Thousands gathered at the Western Wall in Jerusalem's Old City for a twice annual priestly blessing ceremony on the morning of Monday, 25 April.
Police said there was an increased security presence at the ceremony at the Western Wall plaza, amid concerns over a fresh outbreak of violence sparked by increased Jewish visits to the Temple Mount for Passover. The site is also the location of the Al Aqsa Mosque, one of the most sacred places in Islam.
At the ceremony thousands of descendants of the Cohanim priestly caste blessed congregants. Those who attended raised their hands in a four-fingered salute, which was the inspiration for Star Trek actor Leonard Nimoy's "Vulcan salute" which he performed in the role of Mr Spock.
The Western Wall is believed to be among the remnants of the second Jewish temple, which was destroyed by the Romans in AD70. It is the closest spot to the Temple Mount where Jews can pray. The eight-day Passover holiday marks the Israelites' exodus from slavery in Egypt some 3,500 years ago.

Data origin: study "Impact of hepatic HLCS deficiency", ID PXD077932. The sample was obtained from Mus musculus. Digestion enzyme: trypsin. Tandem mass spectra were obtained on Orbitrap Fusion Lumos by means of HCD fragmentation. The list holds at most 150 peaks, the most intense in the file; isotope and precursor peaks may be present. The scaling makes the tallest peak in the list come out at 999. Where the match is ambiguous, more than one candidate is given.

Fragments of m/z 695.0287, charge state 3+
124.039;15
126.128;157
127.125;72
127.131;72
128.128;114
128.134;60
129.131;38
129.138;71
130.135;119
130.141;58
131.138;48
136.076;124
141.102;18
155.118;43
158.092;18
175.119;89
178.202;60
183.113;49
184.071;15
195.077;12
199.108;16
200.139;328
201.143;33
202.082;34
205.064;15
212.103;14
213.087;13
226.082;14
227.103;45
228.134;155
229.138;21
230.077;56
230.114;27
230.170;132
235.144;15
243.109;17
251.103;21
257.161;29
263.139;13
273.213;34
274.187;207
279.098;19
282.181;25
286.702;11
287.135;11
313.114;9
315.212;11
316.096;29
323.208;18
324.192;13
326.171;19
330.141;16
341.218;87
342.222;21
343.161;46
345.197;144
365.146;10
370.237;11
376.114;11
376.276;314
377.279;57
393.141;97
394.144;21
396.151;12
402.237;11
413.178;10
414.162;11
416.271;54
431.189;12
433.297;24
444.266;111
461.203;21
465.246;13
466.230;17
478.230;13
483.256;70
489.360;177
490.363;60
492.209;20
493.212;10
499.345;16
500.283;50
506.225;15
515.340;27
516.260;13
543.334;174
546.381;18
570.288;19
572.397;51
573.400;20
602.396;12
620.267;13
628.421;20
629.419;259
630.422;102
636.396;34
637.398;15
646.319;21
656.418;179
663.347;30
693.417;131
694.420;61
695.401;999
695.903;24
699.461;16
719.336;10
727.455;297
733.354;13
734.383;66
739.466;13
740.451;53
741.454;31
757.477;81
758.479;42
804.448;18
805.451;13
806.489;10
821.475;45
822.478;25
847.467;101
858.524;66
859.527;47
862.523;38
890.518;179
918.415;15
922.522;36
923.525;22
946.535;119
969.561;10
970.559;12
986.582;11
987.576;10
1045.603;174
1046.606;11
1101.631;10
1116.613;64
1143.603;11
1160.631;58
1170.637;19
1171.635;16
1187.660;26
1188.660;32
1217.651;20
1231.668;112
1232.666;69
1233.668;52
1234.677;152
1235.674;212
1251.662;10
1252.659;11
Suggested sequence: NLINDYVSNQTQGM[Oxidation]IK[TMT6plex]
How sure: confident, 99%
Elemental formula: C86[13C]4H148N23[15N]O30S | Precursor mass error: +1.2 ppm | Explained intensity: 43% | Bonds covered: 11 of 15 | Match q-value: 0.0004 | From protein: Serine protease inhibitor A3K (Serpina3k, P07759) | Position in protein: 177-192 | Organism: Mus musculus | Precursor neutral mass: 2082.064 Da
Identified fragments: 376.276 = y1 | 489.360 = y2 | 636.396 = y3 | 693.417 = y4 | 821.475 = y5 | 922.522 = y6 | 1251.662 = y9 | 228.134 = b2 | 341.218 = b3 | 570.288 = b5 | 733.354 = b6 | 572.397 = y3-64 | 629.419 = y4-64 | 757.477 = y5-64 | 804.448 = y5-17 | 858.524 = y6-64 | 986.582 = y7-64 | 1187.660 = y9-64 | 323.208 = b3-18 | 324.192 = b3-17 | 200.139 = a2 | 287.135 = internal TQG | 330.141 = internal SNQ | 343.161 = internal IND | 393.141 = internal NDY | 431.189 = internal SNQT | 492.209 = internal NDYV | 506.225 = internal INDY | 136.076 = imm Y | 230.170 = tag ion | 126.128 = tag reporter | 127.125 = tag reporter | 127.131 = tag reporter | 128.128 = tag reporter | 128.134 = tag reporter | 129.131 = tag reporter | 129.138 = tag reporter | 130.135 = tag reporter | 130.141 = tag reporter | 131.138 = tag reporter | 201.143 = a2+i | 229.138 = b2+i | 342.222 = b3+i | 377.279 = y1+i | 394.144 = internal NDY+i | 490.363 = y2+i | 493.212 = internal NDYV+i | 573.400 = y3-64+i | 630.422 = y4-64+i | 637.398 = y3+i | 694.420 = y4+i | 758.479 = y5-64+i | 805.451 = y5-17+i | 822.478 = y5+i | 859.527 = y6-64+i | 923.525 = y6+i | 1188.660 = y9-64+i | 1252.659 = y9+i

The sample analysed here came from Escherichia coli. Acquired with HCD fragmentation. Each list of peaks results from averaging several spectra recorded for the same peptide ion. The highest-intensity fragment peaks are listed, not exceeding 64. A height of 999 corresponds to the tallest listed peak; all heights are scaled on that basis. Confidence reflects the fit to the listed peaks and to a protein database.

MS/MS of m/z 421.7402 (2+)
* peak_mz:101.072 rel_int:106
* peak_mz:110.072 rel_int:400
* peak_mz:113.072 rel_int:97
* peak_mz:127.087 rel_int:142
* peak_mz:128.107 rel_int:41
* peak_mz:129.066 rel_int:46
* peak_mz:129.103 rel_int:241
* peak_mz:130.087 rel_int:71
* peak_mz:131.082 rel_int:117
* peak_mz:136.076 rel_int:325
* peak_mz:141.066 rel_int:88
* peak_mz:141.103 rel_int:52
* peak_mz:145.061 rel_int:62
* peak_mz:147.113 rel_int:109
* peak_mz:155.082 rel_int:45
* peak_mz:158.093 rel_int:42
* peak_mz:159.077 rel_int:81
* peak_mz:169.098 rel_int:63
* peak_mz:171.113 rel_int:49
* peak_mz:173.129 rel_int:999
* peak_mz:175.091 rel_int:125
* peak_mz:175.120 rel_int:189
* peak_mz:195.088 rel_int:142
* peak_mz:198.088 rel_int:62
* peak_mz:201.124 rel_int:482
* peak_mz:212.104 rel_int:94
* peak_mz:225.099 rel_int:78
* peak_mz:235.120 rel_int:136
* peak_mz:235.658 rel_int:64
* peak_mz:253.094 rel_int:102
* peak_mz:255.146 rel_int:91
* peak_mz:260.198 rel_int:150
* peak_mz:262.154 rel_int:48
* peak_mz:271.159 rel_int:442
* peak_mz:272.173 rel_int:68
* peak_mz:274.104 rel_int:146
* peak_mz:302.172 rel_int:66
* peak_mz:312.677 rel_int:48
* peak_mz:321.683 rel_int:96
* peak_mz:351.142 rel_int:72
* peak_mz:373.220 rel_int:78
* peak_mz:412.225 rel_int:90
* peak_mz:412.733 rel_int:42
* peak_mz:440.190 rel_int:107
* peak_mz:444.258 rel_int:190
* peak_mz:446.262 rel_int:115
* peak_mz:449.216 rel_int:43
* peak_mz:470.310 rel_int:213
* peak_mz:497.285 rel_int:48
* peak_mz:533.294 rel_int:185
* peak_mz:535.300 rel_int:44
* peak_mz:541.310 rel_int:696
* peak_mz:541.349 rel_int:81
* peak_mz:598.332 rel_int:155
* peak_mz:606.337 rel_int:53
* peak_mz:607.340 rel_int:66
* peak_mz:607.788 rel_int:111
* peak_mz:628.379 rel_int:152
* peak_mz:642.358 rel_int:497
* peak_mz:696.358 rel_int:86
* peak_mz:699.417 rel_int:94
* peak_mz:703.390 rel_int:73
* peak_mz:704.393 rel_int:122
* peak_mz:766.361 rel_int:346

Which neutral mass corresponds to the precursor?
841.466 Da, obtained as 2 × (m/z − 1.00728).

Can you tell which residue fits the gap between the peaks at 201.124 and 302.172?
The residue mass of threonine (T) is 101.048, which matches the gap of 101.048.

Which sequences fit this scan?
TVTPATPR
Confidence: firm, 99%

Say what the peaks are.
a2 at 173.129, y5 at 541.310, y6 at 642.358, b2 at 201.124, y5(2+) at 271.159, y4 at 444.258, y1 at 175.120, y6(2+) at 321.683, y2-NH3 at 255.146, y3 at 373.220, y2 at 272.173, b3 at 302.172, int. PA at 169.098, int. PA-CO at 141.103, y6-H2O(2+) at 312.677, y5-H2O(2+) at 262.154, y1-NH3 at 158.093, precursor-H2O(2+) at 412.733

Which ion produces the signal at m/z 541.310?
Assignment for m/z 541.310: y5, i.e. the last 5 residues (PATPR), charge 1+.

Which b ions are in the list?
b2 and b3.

On Sunday, 13 Jewish visitors were removed from the Temple Mount, known as the Haram al-Sharif to Muslims. The site is administered by a Jordanian trust, but Israel controls access to it.
A recent bus bombing claimed by militant group Hamas was the first in the city for years, and there were concerns of violent attacks at the ceremony. In total 1,043 people visited the site on Sunday, of whom 168 were Israeli Jews.